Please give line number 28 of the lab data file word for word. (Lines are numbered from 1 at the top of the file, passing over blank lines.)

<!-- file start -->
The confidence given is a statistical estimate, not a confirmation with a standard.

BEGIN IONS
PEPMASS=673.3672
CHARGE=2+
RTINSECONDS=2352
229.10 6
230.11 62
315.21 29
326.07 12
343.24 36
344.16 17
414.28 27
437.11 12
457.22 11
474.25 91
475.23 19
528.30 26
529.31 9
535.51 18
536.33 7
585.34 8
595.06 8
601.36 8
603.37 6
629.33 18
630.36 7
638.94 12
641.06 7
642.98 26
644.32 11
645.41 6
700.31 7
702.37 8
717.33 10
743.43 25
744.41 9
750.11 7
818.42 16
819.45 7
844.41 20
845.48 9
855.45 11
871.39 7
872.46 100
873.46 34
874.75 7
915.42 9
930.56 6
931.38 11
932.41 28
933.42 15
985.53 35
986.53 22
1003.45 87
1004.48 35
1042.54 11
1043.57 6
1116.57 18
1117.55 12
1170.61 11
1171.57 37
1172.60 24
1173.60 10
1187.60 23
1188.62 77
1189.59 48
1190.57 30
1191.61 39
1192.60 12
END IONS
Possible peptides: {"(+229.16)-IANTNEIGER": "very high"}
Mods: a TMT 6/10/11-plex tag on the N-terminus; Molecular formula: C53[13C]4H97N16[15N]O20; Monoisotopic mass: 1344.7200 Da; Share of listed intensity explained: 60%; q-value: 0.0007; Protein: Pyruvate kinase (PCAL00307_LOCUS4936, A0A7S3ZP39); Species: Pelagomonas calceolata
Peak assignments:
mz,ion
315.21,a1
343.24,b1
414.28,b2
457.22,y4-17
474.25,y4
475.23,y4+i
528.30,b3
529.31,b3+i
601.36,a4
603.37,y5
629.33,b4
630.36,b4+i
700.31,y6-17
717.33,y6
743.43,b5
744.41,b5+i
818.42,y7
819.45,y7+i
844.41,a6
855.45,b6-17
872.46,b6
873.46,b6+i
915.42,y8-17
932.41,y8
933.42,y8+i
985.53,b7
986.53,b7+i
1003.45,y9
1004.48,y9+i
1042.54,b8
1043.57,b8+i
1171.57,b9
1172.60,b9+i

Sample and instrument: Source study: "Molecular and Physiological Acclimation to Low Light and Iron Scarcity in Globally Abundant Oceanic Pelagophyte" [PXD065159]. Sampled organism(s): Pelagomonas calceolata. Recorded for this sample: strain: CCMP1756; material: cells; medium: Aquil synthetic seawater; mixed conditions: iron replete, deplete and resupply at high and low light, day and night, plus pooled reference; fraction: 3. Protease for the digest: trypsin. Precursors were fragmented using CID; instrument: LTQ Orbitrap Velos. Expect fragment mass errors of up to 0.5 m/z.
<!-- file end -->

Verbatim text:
641.06 7